“God chose what is foolish in the world to shame the wise, God chose what is weak in the world to shame the strong,” from St. Paul’s first letter to the Corinthians (1:27)
Jesus had a way of confounding the people of the world when he walked among us, and he still confounds them today.
The Beatitudes, as they are known, has been called the little catechesis, or teaching of the church. They center around something that has been proclaimed in the Gospel reading for the last two weeks; the kingdom of heaven.
Repent, for the kingdom of heaven is at hand, said St. John the Baptist, and also said our Lord Jesus.
In Jesus day, it seems that the rich people had it all. They had the big houses, the nice careers, even the best camels. One man even named is camel “Lexis.” No, I’m just kidding about that. But, as has been said, the more things change, the more they stay the same.
The poor folk of Jesus day had nothing. No big houses, no cushy jobs, and certainly no camels. And they had no hope that life would ever be anything more than hardship.
In the eyes of society, these people were the losers. They had no education and no prospects, and hardly any future. It was to these that Jesus came.
Notice that Jesus went up onto a mountain to teach. Remember how Moses went up onto a mountain to receive a teaching? A mountain is a place where you can get closer to God, literally and figuratively.
Jesus said, “Blessed are the poor in spirit, for theirs is the kingdom of heaven.” In other words, when you are down and out, and at the end of your rope, you are blessed. Why, because, if you have nothing else, you have the kingdom of heaven. You are loved and cherished by the King of heaven. You are a citizen of the his kingdom.
If you are sad, or mournful, you will be comforted, or strengthened, by the King of heaven.
The wise and the powerful people of this world seem to have everything, but when you have nothing, you have something greater than they do. You belong to the kingdom of heaven.
Verses 3 through 6 deal teach us that our Father cares for the lowliest among us, and that when we feel empty and alone, he values us more than ever. He wants us to know he loves us.
During my annual clergy retreat this past week, I had the opportunity to receive the sacrament of the Reconciliation of a Penitent. If you haven’t seen it, it’s in our Book of Common Prayer, conveniently located between The Celebration and Blessing of a Marriage and the Burial of the Dead. It seems so appropriate, doesn’t it?
I took advantage of this sacrament because I felt a hunger and a thirst for righteousness, and afterward that need was satisfied.
If the Lord chose me, he surely chose what is foolish in this world to shame the wise. God chose the weak in this world to shame the strong.
Weakness is despised in our culture. Any sign of weakness is pounced on by those with axes to grind. If anyone has a weak moment, like when he says something stupid, he is branded for eternity. I have had weak moments, because I am a feeble human. I am so glad that everything I say is not recorded and posted on Twitter, or else you might want me to hit the road! I would hate it if you were ashamed to know me.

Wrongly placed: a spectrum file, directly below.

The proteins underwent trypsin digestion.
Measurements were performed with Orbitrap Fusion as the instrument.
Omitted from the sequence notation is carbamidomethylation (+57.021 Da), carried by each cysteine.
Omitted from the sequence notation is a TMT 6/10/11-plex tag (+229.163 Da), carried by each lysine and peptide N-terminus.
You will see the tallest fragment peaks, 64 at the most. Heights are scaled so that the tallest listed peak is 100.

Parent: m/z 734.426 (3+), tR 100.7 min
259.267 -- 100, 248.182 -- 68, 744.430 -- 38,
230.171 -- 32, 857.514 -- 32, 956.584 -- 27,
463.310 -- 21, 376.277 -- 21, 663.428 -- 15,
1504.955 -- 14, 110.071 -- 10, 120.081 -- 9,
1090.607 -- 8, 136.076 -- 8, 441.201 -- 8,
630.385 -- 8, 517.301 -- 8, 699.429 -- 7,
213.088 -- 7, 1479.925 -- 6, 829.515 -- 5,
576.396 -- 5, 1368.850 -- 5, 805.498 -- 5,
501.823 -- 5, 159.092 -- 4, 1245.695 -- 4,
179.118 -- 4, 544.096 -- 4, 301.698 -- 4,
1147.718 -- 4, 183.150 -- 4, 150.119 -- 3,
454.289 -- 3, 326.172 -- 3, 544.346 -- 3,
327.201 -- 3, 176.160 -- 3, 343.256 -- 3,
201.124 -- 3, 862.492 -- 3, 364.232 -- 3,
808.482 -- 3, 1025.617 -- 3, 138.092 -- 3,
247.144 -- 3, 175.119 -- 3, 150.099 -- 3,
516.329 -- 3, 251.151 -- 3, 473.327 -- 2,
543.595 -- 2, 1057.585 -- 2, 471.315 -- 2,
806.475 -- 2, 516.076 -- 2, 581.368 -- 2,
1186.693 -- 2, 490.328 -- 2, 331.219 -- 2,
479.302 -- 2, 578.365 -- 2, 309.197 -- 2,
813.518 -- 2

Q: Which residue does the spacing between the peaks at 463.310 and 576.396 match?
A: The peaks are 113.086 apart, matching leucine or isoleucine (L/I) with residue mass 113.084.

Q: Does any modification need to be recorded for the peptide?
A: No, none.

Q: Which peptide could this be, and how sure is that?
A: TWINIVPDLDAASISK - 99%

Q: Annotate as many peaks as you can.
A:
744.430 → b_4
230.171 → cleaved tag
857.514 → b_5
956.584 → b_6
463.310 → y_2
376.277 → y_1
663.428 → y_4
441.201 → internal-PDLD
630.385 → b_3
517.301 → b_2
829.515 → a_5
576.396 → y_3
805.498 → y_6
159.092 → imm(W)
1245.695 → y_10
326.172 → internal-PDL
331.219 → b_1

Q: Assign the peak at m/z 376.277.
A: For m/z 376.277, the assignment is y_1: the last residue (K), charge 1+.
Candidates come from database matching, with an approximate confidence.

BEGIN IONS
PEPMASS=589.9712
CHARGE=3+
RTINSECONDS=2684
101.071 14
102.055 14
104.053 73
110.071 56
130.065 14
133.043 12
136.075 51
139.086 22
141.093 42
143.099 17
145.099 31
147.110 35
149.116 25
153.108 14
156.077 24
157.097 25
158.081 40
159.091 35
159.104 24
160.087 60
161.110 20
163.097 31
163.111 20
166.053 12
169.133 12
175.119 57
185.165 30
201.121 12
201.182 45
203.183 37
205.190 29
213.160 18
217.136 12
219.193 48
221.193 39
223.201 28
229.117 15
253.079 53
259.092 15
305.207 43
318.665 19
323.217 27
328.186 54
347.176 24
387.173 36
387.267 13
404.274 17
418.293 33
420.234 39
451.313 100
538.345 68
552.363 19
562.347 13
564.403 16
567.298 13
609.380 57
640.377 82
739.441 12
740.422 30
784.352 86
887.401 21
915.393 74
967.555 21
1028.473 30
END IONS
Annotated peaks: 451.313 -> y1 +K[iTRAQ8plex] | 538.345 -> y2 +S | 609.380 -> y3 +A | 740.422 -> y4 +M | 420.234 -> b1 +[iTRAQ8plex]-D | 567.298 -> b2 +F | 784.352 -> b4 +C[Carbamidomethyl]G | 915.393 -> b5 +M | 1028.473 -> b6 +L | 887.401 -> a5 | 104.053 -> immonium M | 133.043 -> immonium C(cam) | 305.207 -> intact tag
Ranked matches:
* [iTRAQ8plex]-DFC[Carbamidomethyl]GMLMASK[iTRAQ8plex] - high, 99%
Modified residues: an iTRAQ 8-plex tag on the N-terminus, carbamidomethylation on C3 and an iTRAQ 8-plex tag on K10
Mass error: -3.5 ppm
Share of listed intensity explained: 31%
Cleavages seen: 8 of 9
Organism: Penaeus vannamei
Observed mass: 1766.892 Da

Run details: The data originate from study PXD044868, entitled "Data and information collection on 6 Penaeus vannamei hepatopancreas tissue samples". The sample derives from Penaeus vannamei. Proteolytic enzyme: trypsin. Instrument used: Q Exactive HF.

That is how our Father works. He turns the norms of society upside down. He values what is despised by the wise and powerful. He loves the unlovable. He accepts the unacceptable. When we are weak, then he is strong.
While we here in this church today are loved and accepted by our Father, there are many out there in the world who do not feel loved and accepted. There are many who feel that our Father would never forgive the terrible things they have done, so they don’t even try.
They hunger and thirst for righteousness, that is to get right with God, but they don’t know how, and they are sure that they don’t deserve any mercy.
The teaching of Jesus today is that we all deserve mercy and forgiveness. No matter what they have done in he past, Jesus asks them, and us, to repent. He asks us to forsake our ways of chasing happiness through the gratification of our desires, and turn toward him.
The Beatitudes offer us a glimpse of what that looks like. Verses 7, 8, and 9 teach us that
mercy, purity of heart, and making peace in the face of conflict are heavenly virtues. They teach us how to deal with each other. This is how our Father wants us to act.
Verses 10 and 11 teaches us that if you are a follower of Jesus, you will be persecuted, or at least someone will make fun of you. I don’t know how many times that has happened to me. I used hang around some bikers who regularly made fun of me. That was OK, because I knew that it was for the sake of Jesus, and I never tried to fight it.
People in this world do not like the lowly, the weak, and the foolish. Jesus, in his characteristic way, turns the order upside down, and he puts value on the weak, and the meek, and the humble. He does this because it is only then that he can find room in the hearts of those whom he loves. A heart full of pride and vainglory has no room at the inn.
Just like that lowly manger, a heart that is open and empty will be filled by Word made flesh, and there will the kingdom of heaven be. Amen.